I'm not sure what you mean exactly, it's pretty common with conditional directives like: #ifdef __i386__ for example.
The reason a conditional like #ifdef __i386__ is needed is because the code that will be substituted assumes a particular architecture.
Yes, but if __i386__ is defined then it's not an assumption, is it?
Apparently you assume so. You assume incorrectly.
I still say, given that glibc has some HORRENDOUS hacks elsewhere in the library for performance reasons, the fact that they just use an if speaks volumes. You need to benchmark your code against an if. I don't see how your code will be any faster. This is what's known as premature optimisation. You're employing bit-twiddling techniques that run afoul on other architectures to the point you need to #ifdef.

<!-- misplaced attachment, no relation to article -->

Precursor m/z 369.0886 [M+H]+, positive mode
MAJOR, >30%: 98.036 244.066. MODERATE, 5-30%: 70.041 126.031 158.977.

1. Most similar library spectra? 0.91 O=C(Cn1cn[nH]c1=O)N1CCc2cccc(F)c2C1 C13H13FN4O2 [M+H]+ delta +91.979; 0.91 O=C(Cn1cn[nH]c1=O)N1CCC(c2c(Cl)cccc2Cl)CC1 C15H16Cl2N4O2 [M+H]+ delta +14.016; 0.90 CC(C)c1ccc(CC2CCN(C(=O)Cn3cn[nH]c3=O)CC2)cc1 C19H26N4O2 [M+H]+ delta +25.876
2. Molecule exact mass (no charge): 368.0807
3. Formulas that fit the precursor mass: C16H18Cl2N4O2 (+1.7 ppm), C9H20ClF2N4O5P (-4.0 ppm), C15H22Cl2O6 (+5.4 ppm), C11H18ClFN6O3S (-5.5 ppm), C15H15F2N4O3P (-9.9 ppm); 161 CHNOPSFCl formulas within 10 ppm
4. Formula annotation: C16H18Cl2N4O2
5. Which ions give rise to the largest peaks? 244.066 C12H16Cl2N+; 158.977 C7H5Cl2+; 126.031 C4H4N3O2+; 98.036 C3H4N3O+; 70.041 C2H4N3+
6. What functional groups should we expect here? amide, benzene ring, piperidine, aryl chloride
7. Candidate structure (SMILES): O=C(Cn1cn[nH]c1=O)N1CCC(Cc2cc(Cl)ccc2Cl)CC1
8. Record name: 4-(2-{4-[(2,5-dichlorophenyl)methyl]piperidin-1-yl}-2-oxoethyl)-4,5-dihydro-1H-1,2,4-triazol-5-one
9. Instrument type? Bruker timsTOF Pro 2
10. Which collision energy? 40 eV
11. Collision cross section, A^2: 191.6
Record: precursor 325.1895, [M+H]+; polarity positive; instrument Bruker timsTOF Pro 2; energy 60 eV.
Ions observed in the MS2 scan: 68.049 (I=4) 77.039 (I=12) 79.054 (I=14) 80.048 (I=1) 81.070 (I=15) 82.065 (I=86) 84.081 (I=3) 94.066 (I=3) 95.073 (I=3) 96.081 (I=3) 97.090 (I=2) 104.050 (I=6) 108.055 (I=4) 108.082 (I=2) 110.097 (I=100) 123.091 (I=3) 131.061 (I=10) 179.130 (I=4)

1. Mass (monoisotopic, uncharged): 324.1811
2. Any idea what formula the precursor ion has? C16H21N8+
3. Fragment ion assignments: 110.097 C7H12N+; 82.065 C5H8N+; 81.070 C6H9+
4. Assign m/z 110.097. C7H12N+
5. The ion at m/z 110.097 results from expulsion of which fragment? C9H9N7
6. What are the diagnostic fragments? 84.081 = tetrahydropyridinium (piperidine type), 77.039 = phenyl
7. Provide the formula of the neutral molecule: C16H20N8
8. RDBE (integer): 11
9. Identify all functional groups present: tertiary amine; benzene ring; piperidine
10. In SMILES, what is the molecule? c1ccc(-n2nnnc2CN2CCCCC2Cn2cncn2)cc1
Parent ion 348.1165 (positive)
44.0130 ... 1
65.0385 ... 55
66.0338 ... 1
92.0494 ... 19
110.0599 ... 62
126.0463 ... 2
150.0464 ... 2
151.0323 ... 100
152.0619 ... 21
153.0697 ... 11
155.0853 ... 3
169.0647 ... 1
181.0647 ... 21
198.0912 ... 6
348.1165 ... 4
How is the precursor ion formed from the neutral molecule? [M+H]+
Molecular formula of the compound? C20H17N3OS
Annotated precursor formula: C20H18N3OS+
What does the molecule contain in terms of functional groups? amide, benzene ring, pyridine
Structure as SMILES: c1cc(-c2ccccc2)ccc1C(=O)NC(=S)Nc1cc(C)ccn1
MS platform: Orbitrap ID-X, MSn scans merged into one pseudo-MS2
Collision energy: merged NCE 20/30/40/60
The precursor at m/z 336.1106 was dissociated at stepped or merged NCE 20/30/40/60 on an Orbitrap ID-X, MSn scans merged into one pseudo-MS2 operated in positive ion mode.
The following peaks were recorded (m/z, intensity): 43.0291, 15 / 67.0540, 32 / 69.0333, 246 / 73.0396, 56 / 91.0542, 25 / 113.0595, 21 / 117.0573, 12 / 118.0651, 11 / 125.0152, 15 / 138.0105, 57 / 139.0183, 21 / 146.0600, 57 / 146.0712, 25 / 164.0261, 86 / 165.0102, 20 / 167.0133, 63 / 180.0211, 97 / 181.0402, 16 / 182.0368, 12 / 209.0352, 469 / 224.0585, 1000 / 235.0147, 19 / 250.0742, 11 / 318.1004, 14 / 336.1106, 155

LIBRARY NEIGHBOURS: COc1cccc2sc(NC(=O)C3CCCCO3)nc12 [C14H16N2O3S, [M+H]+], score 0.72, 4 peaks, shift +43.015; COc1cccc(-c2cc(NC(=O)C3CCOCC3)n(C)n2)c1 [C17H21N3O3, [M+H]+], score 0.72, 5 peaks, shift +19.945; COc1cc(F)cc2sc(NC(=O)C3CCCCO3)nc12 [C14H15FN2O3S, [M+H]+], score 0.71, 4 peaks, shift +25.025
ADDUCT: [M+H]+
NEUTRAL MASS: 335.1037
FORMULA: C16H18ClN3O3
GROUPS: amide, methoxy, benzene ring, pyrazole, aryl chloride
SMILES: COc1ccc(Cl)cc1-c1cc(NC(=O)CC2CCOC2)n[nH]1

Seriously. Benchmark it. In my test, a naive version that just copies the glibc branch code but with long long's instead is twice as fast, even in a tight loop of 100,000,000 executions of the functions and with all compiler optimisations turned off (with optimisations on, it's still the same because there's nothing to optimise here). Which is what someone else showed you too.